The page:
Paris's mayor wants to go down under to give the city a new lease of life

WATO, a clandestine party agency that has been secretly colonising Paris's underground spaces for years. Image: Agence WATO

Paris’s history has always been as much underground as above ground. 

The city’s catacombs, an underground labyrinth stacked floor to ceiling with the bones of six million Parisians, is a key attraction. Half a million tourists visit every year. The Paris metro has one of the densest networks of underground stations of any city in the world.

And excavation of limestone, chalk, and gypsum in what were then the mostly rural areas of Montmartre and Montparnasse gave the city’s aesthetic its soft cream colour – the texture of the buildings of Georges-Eugène Haussmann’s era, from the Opéra Garnier to the Arc de Triomphe, as well as the Louvre. The excavation also left behind a vast network of underground tunnels and former quarries, stretching for nearly 200 miles.

But for decades, even centuries, much of this underground space has gone unused, unloved, and neglected – until now.

Anne Hidalgo, the socialist mayor of Paris, has launched the second phase of her ‘Reinvent Paris’ initiative. Where the first round from 2014 onwards invited architects to tackle derelict 16th century mansions, vacant plots of land, and electrical sub-stations – in what Hidalgo modestly called an “urban experiment of unprecedented magnitude” – the second round turns its gaze downward, to the city’s underbelly.

Croix-Rouge abandoned metro station. Image: RATP.

‘Reinvent Paris 2’ covers 34 sites, with a total area of almost 150,000 sq metres, and is now open to proposals from architects and developers.

Three of the city’s 16 abandoned Paris Métro stations – known as the ‘ghost stations’, since they closed around 70 years ago – are up for offer as part of the plan.

Croix-Rouge, on the city’s more bohemian Left Bank, still has the Paris Metro’s distinctive tiles covering the wide barrel of the station’s ceiling. And while much of the surface area of the walls is plastered in boisterous Parisian graffiti, the space still has a certain magic to it:

Saint-Martin abandoned metro station. Image: RATP.

Saint-Martin, by contrast, near the Bastille, is a more boxy, urban affair. Strong perpendicular lines of concrete cut across the ceiling of the surprisingly wide platform, as the tunnel snakes off under Paris.

The third station, Champ de Mars, is just a few steps from the Eiffel Tower, but has urbane grit that is world’s away from the sleek silhouette of Gustave Eiffel’s creation.

Also up for grabs are five tunnels, a former Renault garage, and three underground car parks, all of which have a potential charm somewhere in the midst of their current gloomy, abandoned aesthetic.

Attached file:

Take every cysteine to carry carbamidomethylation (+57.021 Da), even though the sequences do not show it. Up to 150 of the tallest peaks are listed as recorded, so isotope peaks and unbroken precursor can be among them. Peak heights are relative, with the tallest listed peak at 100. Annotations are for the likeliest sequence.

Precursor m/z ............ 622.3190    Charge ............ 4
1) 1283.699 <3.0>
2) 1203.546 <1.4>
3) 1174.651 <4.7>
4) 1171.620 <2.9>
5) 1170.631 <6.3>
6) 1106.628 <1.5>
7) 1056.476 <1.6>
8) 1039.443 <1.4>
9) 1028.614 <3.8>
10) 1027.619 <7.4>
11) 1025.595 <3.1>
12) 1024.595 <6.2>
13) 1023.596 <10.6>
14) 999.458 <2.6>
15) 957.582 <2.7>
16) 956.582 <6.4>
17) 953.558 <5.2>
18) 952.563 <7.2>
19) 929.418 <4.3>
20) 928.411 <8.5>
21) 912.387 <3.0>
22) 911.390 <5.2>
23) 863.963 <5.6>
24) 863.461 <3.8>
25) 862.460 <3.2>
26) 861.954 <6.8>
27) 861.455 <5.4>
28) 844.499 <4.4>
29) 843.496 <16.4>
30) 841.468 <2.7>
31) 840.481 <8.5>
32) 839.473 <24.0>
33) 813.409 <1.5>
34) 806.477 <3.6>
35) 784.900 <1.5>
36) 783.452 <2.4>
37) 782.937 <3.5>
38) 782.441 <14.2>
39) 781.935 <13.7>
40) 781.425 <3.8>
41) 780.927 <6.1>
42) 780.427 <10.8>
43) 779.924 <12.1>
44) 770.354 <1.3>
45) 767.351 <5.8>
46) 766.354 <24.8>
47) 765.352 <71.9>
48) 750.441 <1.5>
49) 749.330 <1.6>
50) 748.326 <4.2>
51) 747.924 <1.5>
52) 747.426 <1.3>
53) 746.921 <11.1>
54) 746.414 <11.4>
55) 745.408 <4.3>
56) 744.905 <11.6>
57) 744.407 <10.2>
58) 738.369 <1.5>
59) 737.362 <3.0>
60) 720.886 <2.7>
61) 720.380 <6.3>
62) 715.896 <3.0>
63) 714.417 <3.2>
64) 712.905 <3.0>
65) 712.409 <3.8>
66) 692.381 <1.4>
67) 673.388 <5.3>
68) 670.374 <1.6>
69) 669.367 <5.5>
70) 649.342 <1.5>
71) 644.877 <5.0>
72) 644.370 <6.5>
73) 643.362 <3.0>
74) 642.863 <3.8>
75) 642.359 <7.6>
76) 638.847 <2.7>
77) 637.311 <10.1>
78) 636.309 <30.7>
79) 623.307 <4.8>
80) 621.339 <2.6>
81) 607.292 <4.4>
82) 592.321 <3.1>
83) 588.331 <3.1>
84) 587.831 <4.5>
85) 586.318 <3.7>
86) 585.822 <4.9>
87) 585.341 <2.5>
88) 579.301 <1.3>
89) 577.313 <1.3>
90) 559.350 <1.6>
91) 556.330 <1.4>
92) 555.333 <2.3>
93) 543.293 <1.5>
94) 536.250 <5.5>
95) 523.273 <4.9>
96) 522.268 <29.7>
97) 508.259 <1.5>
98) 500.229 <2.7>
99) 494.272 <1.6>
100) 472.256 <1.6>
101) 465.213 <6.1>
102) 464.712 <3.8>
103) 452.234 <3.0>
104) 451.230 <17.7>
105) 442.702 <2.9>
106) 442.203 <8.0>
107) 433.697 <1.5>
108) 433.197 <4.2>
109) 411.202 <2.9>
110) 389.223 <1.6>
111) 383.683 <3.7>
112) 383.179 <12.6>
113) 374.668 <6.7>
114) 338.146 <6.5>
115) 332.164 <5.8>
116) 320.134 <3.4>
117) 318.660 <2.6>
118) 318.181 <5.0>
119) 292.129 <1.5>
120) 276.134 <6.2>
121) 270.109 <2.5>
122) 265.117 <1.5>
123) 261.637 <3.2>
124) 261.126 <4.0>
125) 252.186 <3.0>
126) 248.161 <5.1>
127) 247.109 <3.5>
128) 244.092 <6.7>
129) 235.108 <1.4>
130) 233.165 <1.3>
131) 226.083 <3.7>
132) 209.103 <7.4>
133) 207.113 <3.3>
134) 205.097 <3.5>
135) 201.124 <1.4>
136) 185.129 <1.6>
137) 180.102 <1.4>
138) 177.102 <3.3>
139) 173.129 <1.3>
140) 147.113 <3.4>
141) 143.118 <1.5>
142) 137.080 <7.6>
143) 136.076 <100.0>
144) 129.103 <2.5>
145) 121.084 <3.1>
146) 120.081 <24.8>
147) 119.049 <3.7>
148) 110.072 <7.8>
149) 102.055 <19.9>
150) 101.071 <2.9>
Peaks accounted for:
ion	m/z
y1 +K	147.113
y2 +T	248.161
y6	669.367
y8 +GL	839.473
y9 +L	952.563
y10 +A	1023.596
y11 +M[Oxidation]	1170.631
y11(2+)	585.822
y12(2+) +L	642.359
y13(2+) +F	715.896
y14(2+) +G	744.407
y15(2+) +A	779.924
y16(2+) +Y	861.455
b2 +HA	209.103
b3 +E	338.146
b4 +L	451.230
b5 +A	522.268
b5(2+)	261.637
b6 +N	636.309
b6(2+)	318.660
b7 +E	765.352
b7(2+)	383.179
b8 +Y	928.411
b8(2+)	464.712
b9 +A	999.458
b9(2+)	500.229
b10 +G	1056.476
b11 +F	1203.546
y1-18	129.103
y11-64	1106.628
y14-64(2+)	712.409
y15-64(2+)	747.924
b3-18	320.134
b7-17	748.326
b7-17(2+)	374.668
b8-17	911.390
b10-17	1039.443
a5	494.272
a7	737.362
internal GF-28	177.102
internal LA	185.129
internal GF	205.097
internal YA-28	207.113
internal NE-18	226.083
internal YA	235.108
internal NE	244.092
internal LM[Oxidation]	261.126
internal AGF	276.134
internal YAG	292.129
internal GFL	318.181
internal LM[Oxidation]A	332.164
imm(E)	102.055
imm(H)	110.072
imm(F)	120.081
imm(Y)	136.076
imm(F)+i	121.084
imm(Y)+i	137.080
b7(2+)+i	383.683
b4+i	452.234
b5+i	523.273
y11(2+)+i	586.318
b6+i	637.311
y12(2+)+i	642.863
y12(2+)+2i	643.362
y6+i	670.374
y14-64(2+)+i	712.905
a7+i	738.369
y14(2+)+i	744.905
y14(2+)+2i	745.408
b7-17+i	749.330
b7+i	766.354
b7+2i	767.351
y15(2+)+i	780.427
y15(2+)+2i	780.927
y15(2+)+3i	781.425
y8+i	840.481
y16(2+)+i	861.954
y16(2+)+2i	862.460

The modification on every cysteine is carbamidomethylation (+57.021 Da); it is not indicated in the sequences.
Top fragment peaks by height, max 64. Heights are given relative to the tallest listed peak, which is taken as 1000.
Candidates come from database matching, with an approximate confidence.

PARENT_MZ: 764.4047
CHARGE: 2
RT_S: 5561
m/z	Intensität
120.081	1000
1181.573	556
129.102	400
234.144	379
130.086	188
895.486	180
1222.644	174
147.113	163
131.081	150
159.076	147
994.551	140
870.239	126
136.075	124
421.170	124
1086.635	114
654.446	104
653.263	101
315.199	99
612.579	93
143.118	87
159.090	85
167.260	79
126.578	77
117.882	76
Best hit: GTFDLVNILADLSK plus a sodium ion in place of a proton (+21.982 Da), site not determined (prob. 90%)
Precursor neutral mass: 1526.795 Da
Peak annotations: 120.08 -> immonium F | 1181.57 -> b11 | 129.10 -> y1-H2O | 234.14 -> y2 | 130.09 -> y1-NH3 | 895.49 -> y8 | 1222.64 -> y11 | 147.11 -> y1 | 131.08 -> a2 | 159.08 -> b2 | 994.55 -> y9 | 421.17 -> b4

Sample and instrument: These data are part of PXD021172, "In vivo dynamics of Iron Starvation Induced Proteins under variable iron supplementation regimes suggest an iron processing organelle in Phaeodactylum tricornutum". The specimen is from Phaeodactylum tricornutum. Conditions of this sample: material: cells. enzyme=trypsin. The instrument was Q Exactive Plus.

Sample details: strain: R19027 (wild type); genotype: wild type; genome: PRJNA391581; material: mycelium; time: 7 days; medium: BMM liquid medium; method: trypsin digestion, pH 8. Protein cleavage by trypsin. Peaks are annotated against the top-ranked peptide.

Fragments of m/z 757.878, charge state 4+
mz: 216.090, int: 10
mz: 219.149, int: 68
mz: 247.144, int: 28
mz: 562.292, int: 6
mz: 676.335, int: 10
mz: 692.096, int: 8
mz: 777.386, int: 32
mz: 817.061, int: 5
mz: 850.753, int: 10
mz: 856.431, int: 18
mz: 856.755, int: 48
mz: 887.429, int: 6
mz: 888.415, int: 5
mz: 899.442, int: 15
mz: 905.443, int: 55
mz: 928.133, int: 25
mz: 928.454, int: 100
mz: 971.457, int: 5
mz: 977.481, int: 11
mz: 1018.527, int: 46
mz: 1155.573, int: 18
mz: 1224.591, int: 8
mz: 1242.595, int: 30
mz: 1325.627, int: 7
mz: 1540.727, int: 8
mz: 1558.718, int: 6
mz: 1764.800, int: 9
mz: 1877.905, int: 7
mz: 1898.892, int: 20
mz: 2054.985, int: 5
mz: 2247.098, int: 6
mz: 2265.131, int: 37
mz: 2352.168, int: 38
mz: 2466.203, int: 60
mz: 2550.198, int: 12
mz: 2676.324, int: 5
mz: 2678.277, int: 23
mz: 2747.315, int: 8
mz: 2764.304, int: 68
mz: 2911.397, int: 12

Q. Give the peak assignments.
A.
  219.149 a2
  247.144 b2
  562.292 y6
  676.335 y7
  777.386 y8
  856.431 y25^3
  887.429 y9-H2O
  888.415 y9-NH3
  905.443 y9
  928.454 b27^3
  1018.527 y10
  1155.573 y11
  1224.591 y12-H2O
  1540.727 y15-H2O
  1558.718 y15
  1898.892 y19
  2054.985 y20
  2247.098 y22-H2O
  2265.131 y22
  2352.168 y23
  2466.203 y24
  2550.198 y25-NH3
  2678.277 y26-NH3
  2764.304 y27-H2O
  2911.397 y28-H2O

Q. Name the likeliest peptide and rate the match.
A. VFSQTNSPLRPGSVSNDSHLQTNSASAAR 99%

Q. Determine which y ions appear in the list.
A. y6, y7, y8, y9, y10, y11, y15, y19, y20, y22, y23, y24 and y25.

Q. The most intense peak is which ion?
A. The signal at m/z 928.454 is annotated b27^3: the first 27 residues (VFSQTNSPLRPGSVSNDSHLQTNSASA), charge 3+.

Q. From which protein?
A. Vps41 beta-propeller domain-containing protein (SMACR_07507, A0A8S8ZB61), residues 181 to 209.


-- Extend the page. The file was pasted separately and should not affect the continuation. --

The former Renault garage, which is part of the programme. Image: ©Mairie de Paris.

These lost underground spaces have always had an attraction, and campaigners have long sought to transform them into a bizarre assortment of swimming pools, nightclubs, or bars.

In more recent years, a trend has emerged for secret elite parties at clandestine underground locations. A group called We Are the Oracle (known as WATO) has colonised catacombs, derelict chateaus, and empty railway tracks for candlelit dinner soirées and masquerade balls.

Though half the mystique of such events is inevitably the secrecy – and the salacious possibility of the police invading what is, often, an illegal gathering – the appeal of such alternative venues is beyond doubt.

An underground inner party, hosted by WATO. Image: Agence WATO.

“It’s a smart way to party,” a 40-year-old Parisian lawyer told the New York Times in 2016. “A pub or a disco is very boring, and so is going to a show where you stay in your seat.” The appeal of WATO parties, he says, is that “you are the show”.

In spite of a flirtatious relationship with the other side of legality, WATO has enjoyed some public support. Frédéric Hocquart, a counsellor for the Paris Town Hall believes Paris needs “an interesting offer in night life, not just restaurants and clubs, but atypical night life. It will make Paris more attractive to Parisians, but also abroad.”

And, befitting of Anne Hidalgo’s image as the ‘to boldy go’ reforming force in Parisian politics, she’s open to the options as to how these underground spaces can give Paris a boost.

“These unused and untypical spaces are incredibly rich, and we cannot neglect them,” she said. “Paris will never be a finished city. I no longer hear doom-mongers who write off Paris as a museum city that is falling asleep. Paris is a city that is able to imagine its future without denying its history.”

A space beneath a viaduct in the 6e, part of the programme. Image: © Mairie de Paris. 

That being said, there are understandable limitations on the possibilities of these spaces. “Not everything is possible,” admits deputy mayor Jean-Louis Missika, in charge of economic and aesthetic development, architecture, and projects in the Greater Paris region. “There are underground spaces necessary for the functioning of Paris via the transport, drainage and heating systems as well as car parks and cellars, but they are often hidden and underused.

“We want to bring some verticality and depth to the city.”

Gare des Gobelins, a strange car park with train tracks, it seems. Image: © Mairie de Paris. 

RATP, the Parisian transport authority that is responsible for many of the spaces, will be closely involved, and is supportive of the project. “How could we refuse city hall’s initiative, especially as these places cause such a lot of excitement,” the company’s director Frank Avice said.


“We’re putting the stations and their platforms at the disposal of people’s imaginations to see what new uses they can be put to.”

Once architects and developers have submitted plans by November, a shortlist will be drawn up before a final selection to be unveiled in November next year.

And then we can all go down under for a good glass of French wine. 

Jack May is a regular contributor to CityMetric and tweets as @JackO_May.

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In many ways, smart cities are really very dumb